Jon Spaihts’ screenplay for Passengers attracted Hollywood’s interest for many years, acquired a huge fan base, and became a Black List hit as one of the industry’s best unproduced scripts. Spaihts has garnered an enviable reputation as a working writer and producer of intelligent, character-driven science fiction with produced titles that include The Darkest Hour and director Ridley Scott’s Prometheus. Most recently, he shared writing credit on Marvel’s critical and box office hit, Doctor Strange. His upcoming films include The Mummy, an adaptation of the seminal science-fiction novel The Forever War, and a Van Helsing reboot he’s co-writing with Eric Heisserer.
At the film’s recent press day, Collider had the opportunity to sit down with Spaihts at a science panel where he spoke about the current technologies being developed to make deep space travel a reality and revealed some of the actual technology featured in the movie. Here are eight things to know about the science behind Passengers and what it’s like trying to build a futuristic world that requires pushing past the limits of current technology:
While writing the script, Spaihts drew on real-world science for inspiration that ranged from exoplanet science to space travel and colonization.
JON SPAIHTS: There’s a lot of prototyping and forward-looking design in space travel, all of which underlay the notion. We’re seeing the movement of private companies into the exploration of space. I postulated a company called the Homestead Company that would find, groom, and then ultimately populate exoplanets as colonies. That’s imagining a company that does precisely this work at a more advanced level, that locates planets in the habitable range around a star with the right chemical composition and protective Van Allen Belt, and then pioneers them. Ideally, you want a planet like Homestead II, which has a chemical composition extremely similar to Earth but not a biosphere yet. It’s simply a place where the magic didn’t happen or barely happened. Then, you seed that planet from Earth with Earth life. The reason the Homestead II marketing you see in the film looks a lot like Earth is because it is essentially a parallel Earth. That is, a fertile but ungerminated Earth-like world that has been seeded with Earth life.
The Avalon, the film’s badass luxury spaceship that’s taking passengers on a 120-year journey to a new planet, exists within the realm of the imaginatively possible.
SPAIHTS: There is no warp drive, hyperspace or artificial gravity. It runs on fusion. It is propelled by a constant thrust ion drive and probably gets up to high speed with the aid of some booster or launcher that lobs it out to get it moving. But then, after that, it’s a fractional G constant thrust ion drive. It has a kind of meteor screen at the front which is probably electromagnetic, but I imagine it has some aspects of a Bussard ramjet, meaning it is collecting space gas as it flies for fusant and for ion propellant. It’s actually harvesting mass and it solves the propellant problem in that way by harvesting the trace quantities of space dust and gas that exist everywhere.
Manned missions to deep space present special challenges when it comes to keeping space travelers in a hibernation-like state during a long-duration flight. Sometimes the dramatic requirements of the film trumped hard science.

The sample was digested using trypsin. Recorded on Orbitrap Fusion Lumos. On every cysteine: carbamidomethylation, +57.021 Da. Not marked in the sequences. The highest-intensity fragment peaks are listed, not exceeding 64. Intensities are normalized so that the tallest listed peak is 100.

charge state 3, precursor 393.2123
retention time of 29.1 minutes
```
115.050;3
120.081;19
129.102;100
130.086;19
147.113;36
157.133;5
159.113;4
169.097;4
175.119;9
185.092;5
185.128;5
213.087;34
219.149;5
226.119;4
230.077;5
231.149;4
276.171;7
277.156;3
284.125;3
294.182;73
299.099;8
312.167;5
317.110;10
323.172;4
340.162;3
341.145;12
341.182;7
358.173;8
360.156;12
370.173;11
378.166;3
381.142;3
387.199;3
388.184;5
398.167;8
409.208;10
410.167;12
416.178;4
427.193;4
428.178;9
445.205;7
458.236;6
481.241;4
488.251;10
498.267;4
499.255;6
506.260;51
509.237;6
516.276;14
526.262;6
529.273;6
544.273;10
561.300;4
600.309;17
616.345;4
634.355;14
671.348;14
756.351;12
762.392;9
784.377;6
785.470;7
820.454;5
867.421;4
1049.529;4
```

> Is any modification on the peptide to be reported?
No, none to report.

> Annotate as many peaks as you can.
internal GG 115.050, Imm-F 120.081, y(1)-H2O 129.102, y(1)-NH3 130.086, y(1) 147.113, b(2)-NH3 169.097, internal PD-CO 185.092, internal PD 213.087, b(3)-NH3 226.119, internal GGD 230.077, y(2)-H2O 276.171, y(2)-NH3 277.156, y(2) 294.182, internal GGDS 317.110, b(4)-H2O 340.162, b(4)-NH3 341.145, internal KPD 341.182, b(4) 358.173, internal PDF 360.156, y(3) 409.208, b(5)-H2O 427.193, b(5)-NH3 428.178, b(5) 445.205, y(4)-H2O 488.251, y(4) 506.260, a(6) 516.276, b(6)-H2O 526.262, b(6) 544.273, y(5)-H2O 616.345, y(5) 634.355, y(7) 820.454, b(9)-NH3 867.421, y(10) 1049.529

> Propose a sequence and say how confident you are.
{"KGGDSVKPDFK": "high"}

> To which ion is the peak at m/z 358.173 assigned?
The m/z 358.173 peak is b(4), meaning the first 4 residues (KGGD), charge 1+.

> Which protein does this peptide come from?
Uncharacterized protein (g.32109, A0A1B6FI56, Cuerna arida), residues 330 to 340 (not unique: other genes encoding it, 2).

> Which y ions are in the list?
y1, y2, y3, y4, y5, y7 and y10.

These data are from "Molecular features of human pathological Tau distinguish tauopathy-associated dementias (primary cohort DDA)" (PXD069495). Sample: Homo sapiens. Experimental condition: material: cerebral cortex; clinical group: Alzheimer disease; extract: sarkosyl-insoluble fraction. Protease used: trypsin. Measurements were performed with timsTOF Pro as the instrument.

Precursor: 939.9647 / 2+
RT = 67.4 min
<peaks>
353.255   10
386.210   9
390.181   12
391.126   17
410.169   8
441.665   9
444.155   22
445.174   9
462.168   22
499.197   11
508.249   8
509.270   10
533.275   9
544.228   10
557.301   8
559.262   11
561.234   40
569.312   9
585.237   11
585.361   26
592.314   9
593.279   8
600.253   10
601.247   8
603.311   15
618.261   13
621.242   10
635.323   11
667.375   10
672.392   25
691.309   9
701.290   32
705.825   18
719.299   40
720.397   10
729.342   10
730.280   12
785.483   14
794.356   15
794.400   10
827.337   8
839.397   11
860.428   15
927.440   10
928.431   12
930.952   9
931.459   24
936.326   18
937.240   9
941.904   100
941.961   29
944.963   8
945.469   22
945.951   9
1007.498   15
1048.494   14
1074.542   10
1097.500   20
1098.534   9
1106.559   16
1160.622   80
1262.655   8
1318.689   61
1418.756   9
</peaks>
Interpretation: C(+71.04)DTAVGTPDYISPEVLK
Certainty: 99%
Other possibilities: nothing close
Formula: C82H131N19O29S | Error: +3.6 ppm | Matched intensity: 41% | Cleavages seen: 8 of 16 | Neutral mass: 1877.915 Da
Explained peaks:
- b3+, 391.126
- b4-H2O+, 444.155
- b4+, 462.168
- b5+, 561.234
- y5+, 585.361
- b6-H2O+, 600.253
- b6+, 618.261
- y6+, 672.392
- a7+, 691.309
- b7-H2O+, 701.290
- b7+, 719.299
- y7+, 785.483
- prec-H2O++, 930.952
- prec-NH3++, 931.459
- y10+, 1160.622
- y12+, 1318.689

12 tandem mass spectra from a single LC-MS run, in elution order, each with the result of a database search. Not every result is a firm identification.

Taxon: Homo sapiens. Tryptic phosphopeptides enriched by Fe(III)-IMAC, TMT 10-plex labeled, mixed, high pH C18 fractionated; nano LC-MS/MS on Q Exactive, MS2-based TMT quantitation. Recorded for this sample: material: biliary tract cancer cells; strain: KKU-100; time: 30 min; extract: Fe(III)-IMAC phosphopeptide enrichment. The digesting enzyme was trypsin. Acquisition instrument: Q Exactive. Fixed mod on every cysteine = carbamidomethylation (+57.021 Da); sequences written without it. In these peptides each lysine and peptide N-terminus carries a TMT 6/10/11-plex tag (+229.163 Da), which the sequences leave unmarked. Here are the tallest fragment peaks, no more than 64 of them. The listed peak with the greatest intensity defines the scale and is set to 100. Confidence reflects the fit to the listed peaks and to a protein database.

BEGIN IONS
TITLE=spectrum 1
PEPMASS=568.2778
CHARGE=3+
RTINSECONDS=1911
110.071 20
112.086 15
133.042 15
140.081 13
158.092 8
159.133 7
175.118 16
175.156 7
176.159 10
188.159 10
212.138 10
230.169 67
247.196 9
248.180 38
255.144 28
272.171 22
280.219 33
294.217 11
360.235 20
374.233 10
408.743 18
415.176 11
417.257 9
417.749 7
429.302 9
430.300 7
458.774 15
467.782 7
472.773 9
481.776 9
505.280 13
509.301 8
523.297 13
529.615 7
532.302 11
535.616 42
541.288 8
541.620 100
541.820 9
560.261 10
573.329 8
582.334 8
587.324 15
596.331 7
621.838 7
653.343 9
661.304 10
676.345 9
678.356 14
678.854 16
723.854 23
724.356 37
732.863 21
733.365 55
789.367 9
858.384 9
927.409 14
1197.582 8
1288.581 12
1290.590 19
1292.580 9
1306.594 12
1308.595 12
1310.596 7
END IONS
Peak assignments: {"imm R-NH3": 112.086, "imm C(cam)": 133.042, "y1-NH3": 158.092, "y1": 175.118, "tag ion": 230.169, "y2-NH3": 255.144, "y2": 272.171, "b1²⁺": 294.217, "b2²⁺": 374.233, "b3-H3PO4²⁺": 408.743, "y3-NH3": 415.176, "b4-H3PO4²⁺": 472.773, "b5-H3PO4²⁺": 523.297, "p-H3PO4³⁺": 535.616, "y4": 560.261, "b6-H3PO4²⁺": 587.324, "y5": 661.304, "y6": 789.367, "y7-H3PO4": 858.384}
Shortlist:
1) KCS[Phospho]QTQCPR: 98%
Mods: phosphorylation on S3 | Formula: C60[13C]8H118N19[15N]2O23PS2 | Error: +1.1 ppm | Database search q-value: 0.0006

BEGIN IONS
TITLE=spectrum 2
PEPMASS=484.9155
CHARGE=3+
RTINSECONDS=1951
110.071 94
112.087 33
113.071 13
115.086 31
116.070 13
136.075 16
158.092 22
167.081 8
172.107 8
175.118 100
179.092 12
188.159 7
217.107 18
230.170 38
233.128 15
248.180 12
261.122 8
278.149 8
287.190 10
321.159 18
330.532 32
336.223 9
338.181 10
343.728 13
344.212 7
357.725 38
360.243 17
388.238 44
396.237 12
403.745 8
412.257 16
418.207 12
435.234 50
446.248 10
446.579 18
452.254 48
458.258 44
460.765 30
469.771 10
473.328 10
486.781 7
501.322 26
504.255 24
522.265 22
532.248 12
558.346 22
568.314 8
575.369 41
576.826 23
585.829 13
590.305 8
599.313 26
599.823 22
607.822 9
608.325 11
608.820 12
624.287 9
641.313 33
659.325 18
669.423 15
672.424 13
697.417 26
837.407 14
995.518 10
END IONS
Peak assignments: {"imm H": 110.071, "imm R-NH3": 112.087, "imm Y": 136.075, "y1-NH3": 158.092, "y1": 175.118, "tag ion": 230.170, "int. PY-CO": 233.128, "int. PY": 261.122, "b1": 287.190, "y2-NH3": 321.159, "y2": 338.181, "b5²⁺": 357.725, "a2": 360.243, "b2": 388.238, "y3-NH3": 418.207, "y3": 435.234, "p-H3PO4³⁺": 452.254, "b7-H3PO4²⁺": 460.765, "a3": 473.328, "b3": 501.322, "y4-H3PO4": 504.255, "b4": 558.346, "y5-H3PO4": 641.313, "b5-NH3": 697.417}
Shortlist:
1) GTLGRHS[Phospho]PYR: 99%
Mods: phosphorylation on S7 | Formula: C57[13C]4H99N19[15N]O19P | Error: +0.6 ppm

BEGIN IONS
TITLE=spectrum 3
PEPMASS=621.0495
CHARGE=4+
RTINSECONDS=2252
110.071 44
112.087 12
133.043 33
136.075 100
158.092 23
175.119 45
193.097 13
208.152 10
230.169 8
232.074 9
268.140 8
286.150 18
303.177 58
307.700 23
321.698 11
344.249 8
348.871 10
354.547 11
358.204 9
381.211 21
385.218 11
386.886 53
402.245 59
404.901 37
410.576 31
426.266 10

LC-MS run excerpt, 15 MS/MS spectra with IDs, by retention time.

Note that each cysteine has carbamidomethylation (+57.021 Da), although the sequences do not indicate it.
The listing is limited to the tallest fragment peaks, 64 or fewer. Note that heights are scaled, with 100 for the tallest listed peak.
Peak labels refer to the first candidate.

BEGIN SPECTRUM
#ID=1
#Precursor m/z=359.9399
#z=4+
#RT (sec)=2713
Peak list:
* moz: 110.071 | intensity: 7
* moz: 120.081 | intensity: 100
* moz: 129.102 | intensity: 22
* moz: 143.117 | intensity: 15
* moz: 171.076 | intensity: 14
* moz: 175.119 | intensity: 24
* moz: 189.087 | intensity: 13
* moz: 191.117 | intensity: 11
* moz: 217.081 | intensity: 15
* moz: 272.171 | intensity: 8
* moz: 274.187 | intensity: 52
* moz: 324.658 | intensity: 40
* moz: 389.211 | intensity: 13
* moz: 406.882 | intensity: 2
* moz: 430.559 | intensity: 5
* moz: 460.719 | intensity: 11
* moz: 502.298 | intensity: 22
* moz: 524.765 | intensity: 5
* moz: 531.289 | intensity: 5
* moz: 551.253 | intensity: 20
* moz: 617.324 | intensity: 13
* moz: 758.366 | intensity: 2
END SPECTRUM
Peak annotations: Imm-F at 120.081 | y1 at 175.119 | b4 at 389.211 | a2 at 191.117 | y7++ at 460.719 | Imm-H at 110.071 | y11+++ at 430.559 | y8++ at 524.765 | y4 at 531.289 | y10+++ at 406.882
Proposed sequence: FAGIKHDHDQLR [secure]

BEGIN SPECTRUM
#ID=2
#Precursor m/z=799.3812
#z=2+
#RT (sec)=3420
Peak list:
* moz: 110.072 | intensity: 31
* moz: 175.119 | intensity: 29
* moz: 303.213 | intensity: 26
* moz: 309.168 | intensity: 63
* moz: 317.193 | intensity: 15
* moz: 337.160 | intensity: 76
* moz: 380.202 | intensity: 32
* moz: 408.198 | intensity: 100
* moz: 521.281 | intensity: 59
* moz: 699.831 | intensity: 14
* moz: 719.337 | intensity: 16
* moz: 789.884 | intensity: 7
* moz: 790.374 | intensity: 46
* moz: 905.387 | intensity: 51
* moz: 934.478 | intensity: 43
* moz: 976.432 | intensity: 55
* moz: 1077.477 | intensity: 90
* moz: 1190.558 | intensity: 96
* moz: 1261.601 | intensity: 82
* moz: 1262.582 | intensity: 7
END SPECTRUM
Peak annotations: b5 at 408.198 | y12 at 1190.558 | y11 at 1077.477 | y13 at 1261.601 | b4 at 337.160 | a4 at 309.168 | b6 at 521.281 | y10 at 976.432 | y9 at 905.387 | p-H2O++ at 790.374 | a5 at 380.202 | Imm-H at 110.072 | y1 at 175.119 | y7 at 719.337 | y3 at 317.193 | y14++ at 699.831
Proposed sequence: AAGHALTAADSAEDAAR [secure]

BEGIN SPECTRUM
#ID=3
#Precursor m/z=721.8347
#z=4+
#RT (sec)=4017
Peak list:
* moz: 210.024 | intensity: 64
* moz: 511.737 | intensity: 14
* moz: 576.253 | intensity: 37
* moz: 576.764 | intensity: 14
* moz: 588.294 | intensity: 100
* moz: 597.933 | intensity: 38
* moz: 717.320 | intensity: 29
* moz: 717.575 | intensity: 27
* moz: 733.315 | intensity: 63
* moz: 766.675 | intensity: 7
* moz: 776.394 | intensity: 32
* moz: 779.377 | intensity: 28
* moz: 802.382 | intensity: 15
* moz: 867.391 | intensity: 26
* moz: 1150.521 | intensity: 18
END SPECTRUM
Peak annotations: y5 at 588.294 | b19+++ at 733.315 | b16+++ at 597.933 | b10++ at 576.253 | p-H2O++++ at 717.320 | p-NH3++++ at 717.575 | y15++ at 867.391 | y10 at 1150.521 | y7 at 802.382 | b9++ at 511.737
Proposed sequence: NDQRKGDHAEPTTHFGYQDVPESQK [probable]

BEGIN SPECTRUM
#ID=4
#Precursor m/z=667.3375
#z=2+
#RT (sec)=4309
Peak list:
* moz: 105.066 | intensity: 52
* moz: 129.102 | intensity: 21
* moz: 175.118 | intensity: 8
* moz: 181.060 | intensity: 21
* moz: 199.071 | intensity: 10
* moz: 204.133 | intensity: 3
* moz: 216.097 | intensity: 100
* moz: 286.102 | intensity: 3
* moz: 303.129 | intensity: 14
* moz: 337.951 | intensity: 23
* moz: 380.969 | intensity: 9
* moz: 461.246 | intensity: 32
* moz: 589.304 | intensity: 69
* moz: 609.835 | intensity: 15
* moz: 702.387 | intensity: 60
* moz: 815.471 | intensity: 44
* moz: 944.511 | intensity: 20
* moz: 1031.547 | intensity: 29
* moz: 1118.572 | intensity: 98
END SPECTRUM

SPAIHTS: I looked at a lot of ways of potentially putting people to sleep for space, and there, as in many places in sci-fi screenwriting, I ran into tensions between the dramatic requirements of the film and hard science. Our best bet for putting people down right now would be either an extreme therapeutic hypothermia or a freezing process coupled with the development of some perfect cell-by-cell antifreeze to prevent ice crystal rupture of tissue. None of those things are real sexy to wake up from. None of those are states in which Sleeping Beauty in her bed would look particularly gorgeous. The hibernation in this movie is a little more magical just because we needed people to be cute in those pods. People floating in a sea of sludge, who are frozen like popsicles, are a little less romantic.
Spaihts enjoyed dreaming up this world and then seeing it become a reality as the film’s director, actors and creative team collaborated to bring it to life and realize the vision.
SPAIHTS: One of the things I love about film is that film as a document is a piece of art far too large for any one artist to have created. You get actors coming in to enact and to cultivate and to protect a particular character for each actor. They guard and imagine that character and give them a rich internal life in a way that I as a writer could not do for each one of them. Likewise, on down the line, every aspect from the design of the sets to the design of the costumes, the movement of the action and stunts in the film, the lighting and the lensing, the score, the sound design, the whole thing, an army of artists comes in and they help realize the vision. That also means that you invariably and inevitably, even as the director or a producer, lose control and sacrifice control because you are collaborating with a bunch of other people. It means that they’ll bring delightful surprises to you, and it also means that they may break things that you thought were important. Part of the filmmaking process is a dialogue. I was the diehard science nerd in the production saying, “We’re going to need more counter-rotating mass to stop the spin of the ship. Can I get some attitude jets in this?” You win some arguments and you lose some arguments. On the whole, we kept a pretty nice high bar for the basics of space travel. Everyone really leaned into that enterprise, trying to make it inspiring and realistic at the same time.